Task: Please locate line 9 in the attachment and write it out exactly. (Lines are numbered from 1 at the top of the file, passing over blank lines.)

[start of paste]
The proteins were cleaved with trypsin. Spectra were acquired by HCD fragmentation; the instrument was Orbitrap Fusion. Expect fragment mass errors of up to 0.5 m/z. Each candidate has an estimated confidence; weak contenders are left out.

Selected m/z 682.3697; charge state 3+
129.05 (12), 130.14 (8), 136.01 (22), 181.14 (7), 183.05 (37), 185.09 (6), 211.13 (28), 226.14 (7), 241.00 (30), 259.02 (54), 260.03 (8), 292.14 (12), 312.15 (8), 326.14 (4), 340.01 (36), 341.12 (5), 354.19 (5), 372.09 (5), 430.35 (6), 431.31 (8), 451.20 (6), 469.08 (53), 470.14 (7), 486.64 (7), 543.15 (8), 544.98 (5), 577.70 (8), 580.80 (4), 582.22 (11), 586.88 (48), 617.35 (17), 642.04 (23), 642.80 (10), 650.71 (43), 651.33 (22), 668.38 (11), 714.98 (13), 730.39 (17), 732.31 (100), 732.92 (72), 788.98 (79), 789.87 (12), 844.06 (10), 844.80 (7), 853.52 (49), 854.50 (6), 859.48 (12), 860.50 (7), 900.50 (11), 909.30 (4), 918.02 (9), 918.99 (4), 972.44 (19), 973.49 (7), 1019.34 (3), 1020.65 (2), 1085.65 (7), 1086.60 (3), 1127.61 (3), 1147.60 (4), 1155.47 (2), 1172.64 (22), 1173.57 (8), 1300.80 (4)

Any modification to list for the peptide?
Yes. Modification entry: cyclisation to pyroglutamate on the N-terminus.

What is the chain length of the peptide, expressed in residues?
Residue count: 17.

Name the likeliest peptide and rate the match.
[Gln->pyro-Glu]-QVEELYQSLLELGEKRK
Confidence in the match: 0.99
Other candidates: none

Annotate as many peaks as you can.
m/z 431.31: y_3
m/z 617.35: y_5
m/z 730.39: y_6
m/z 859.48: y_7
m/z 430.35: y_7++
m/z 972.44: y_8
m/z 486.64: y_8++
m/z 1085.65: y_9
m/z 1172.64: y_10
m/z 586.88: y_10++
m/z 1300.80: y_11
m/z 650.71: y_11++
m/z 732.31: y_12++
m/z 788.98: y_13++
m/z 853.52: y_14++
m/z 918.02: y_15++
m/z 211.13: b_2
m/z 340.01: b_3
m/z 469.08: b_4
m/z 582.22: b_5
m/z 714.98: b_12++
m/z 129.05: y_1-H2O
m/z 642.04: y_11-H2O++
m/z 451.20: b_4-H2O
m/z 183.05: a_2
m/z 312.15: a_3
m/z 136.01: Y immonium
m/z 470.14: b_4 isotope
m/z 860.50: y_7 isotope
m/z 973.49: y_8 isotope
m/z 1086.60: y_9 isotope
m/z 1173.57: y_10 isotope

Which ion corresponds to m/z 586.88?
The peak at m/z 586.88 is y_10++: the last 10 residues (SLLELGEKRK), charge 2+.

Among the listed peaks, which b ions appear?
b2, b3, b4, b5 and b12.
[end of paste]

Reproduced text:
[Gln->pyro-Glu]-QVEELYQSLLELGEKRK